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SCOTUS Rules Eighth Amendment’s Ban On Excessive Fines Applies To States

by | Feb 26, 2019 | Business Litigation

Timbs v. Indiana, ___ U.S. ___, No. 17-1091 (20 February 2019)
Eighth Amendment; excessive fines
Tyson Timbs pled guilty in Indiana state court to dealing in heroin and conspiracy to commit theft. He was sentenced to one year of home detention and five years of probation, including addiction-treatment. He was also required to pay fees and costs totaling $1,203.
At the time of his arrest, the police seized his vehicle, a Land Rover SUV that Timbs had purchased, paying for it with money received from an insurance policy when his father died. The State brought a civil lawsuit for forfeiture of Timbs’s Land Rover, charging that the vehicle had been used to transport heroin. The trial court denied the requested forfeiture, observing that Timbs had recently bought the vehicle for $42,000, more than four times the maximum $10,000 monetary fine assessable against him for his drug conviction. The court determined that the fine would be grossly disproportionate to the gravity of Timbs’s offense and unconstitutional under the Eighth Amendment’s Excessive Fines Clause. Indiana’s Supreme Court reversed, holding that the Excessive Fines Clause constrains only federal action and is inapplicable to state impositions.
The U.S. Supreme Court reversed. The Court held that the prohibition against excessive fines is “fundamental to our scheme of ordered liberty,” with deep roots in our history and tradition. McDonald v. Chicago, 561 U.S. 742, 767 (2010). The Excessive Fines Clause is therefore incorporated by the Due Process Clause of the Fourteenth Amendment and applies to the states.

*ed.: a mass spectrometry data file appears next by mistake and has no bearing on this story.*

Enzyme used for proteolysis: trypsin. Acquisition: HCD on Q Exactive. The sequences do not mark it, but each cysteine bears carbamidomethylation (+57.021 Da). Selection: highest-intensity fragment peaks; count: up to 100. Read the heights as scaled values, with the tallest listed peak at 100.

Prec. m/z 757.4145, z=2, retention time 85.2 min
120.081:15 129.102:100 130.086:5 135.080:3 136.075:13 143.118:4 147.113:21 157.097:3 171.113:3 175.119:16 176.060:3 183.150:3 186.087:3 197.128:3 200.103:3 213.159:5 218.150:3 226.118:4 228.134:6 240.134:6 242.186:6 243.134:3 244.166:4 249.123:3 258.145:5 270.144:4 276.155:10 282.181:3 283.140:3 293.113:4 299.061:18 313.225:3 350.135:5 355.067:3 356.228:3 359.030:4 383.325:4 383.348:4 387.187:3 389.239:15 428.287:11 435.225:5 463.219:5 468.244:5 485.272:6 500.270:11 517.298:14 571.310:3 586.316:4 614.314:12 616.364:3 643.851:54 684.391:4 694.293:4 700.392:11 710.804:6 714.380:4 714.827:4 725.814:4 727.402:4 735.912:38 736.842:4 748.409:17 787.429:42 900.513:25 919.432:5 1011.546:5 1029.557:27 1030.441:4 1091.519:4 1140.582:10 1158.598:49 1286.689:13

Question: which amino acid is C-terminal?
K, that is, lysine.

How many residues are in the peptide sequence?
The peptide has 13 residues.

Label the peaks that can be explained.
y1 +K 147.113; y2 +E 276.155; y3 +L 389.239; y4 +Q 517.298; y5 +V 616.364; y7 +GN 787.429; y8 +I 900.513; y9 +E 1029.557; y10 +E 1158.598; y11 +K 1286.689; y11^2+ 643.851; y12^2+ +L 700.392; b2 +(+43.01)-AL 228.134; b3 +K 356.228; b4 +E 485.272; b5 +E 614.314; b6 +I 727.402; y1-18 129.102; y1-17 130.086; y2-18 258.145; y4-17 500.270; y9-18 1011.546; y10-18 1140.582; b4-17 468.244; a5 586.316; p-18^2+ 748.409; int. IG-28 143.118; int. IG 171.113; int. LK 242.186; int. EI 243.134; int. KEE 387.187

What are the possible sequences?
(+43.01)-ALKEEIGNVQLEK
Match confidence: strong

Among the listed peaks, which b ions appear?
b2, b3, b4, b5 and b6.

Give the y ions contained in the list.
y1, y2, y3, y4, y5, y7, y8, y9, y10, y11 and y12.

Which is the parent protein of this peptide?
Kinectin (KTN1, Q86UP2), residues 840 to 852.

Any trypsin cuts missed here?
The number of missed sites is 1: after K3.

When ratified in 1791, the Bill of Rights applied only to the Federal Government, but the constitutional amendments adopted in the aftermath of the Civil War fundamentally altered the country’s federal system. McDonald, 561 U.S. at 754. With only a few exceptions, the Court has held that the Fourteenth Amendment’s Due Process Clause incorporates the protections in the Bill of Rights rendering them applicable to the States. A Bill of Rights protection, such as the protection against excessive fines, is incorporated if it is fundamental to our scheme of ordered liberty and deeply rooted in the Nation’s history and tradition.
The Excessive Fines Clause traces its venerable lineage back to at least 1215 when Magna Carta prohibited excessive fines. Magna Carta required that economic sanctions by proportioned to the wrong and not be so large as to deprive the offender of his livelihood. Browning-Ferris Industries of Vt., Inc. v. Kelco Disposal, Inc., 492 U.S. 257, 271 (1989). The English Bill of Rights reaffirmed Magna Carta by providing that “excessive Bail ought not to be required, nor excessive Fines imposed; nor cruel and unusual Punishment inflicted.” Across the Atlantic, this familiar language was adopted almost verbatim, first in the Virginia Declaration of Rights, then in the Eighth Amendment which states: “Excessive Bail shall not be required, nor excessive fines imposed, nor cruel and unusual punishments be inflicted.” When the Fourteenth Amendment was ratified in 1868, the constitutions of 35 of the 37 States expressly prohibited excessive fines. Thus, the prohibition against excessive fines is deeply rooted in our history and tradition.
This is a unanimous decision. Justice Thomas wrote a concurring opinion in which he criticized the majority for basing its decision on the Fourteenth Amendment’s Due Process Clause rather than on the Privileges and Immunities Clause. Justice Thomas contended that the Due Process Clause speaks only to “process” and not substantive rights; thus, the majority necessarily invokes the “oxymoronic substantive due process doctrine” that has no basis in the Constitution and has led to notoriously incorrect decisions.
Justice Thomas’s rationale for relying on the Privileges and Immunities Clause is straightforward. When the Fourteenth Amendment was ratified it was well-established that the protection against excessive fines was an inalienable right. At that time, it was generally understood that an inalienable right meant privileges and immunities. Therefore, protection against excessive fines was among the privileges and immunities guaranteed by the Fourteenth Amendment’s Privileges and Immunities Clause.

John Polk is a Special Counsel at Berenzweig Leonard, LLP. John can be reached at [email protected].